In the future, society will be divided into a strict class structure. The undesireables known as Subgrades will not be allowed to hold jobs. They will not be allowed to marry or have children. Their basest desires must be satisfied with a futuristic concept known as…whores!
To be caught outside of the futuristic structure where the whores are kept known as a House of Pleasure means certain death! Police suspecting a Subgrade of cavorting illegally with a woman will demand to see his junk to make sure it’s not suspiciously engorged!
It goes without saying that this new world we all have to look forward to is a paradise! These restrictions on the class of people most prone to breaking them (young, unemployed, horny, single guys) inevitably leads to zero crime! It’s true! David Carradine even says so!
Carradine is in fine form during this cheap sci-fi phase of his career (see also Warlords, Dune Warriors, Karate Cop) as the enigmatic Jason, a cigar chomping, suit wearing guy who recruits Bone and Helen to pull off a heist for him.
Bone is a guy who was just fired from his job which means he’s busted back down to Subgrade. He hangs out with a couple of his loser Subgrade friends including Creon (Michael Shaner, the serial killer from The Expert) and J.D.
Helen (Sherilyn Fenn in a pre-Twin Peaks role) is a whore who catches Bone’s eye. After beating Creon at some futurisitc pool game (the balls looked different) and fending off his advances, Helen hooks up with Bone and begins an illegal love affair with him.
Jason appears and offers to help them escape their city (Soleil) if they’ll just steal a computer disc with some information on it for him. They do this and immediately become Soleil’s most wanted criminals.
When they meet with Jason to find out about their escape, he explains that they need to pull off yet another job for him and then they can go to the rival city that Soleil is currently at war with.
In the first twist of the movie that comes as a surprise only to a Subgrade named Bone, Jason turns out to be one of the head cops! He explains that since the cops are so freaking great, there’s no crime in Soleil anymore so he has to create crime! And Bone and Helen are his greatest creations to date! As dumb as that is, even dumber is that he willingly put himself in harm’s way so that he could explain it!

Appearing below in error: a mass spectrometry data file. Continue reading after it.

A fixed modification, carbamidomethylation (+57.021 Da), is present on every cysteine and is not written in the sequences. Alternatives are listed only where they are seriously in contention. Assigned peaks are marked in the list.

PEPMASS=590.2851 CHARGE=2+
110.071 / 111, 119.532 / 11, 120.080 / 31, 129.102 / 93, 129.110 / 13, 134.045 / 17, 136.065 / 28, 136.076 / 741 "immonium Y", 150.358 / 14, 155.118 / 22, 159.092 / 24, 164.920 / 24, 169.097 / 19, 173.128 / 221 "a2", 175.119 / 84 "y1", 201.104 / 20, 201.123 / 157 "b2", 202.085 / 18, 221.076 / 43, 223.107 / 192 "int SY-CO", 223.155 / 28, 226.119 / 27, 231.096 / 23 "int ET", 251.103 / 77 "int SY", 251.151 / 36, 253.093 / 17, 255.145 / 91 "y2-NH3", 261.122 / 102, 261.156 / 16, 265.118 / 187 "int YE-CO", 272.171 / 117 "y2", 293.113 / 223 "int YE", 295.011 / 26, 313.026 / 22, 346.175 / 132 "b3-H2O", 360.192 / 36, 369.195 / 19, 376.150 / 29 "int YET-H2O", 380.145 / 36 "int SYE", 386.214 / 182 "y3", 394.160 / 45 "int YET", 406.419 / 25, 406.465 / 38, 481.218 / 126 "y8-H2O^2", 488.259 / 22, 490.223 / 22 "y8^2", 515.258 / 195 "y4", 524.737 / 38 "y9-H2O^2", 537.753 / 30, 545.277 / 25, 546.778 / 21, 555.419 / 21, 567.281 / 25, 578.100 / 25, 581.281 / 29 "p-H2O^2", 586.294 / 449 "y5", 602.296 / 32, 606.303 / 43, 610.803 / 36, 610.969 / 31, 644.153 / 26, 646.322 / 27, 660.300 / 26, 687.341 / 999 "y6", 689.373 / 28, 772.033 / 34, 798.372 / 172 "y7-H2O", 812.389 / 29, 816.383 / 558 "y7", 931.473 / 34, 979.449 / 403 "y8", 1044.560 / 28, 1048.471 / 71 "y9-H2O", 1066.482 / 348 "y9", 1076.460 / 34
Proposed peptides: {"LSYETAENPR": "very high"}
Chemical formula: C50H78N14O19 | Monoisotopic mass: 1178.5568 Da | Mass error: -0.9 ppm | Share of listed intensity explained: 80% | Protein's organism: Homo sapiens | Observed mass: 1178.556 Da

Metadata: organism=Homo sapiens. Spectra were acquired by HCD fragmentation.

In the meantime, Creon’s grudge against Bone and Helen has really blossomed and it isn’t long before Jason approaches him with an offer for vengeance!
Bone and Helen, having escaped Jason, hook up with their old military pilot buddy Alexi and cook up a plot to steal a helicopter and fly to Soleil’s mortal enemy and seek sanctuary there.
But first, Bone and Helen are going to pull one last job! This movie must have set a record for one last jobs! Thankfully, this particular one last job is unlike anything you’ve ever seen. Except in a really cheap, cruddy, sci-fi movie.
When I tell you it takes place inside a cryogenic facility, you immediately have an image in your mind of what this futuristic tech must look like. Erase that image immediately. There’s three or four customers and they’re just standing up inside plastic tubes with a little lighted collar on. The future is decidedly low budget and low effort.
Finally, our heroes fly to freedom! Or do they? I suppose that if you’re a Subgrade who hasn’t gotten laid regulary, you would be shocked at the shock ending they lay on us, but I would have been shocked if it had ended any other way.
Landing in the territory of Soleil’s enemy, all they find is a decayed airfield with skeletons lying all over. But who is that waiting in the hangar? Holy crud! There’s a guy in there that looks exactly like Jason! Oh wait, it is Jason.
For the second time in the movie Jason reveals his secret agenda. This time he explains for no reason except so that the audience will know what the point of everything was that Soleil defeated the enemey 20 or 30 years ago, but they needed to pretend the enemey was still around to keep the military budget up.
Then he started complaining about how radiation doesn’t stay where you want it, that the stolen computer disc would ensure that he wouldn’t be the next criminal of the month and that by telling everyone that Bone and Helen had gotten away and might someday come back to attack them, things would continue to be really great in Soleil. Really Jason, it would have probably been better if you left all that unexplained and just kept the audience guessing.
You don’t need to be a pent up Subgrade to tell that Crime Zone is comfortably sucky. Combining no new twists with one of those dystopias that don’t make any sense (what was the entire point of the whole Subgrade system? And how did that eliminate crime instead of make it skyrocket? Especially since everyone lived in squalor much worse than anything most people live in today?) with the expected production values of a Roger Corman produced movie, Crime Zone will sparodically make you wince with its non-existent peformance by Bone and over-the-top mugging by Creon.
Mostly though, it will bore you with its trash-strewn set decorating, cops decked out in umpire chest protectors, and all sorts of boring scenes of Creon, Bone, and Helen arguing with each other. Say what you want about the onerous life of a Subgrade, but at least he never had to watch this.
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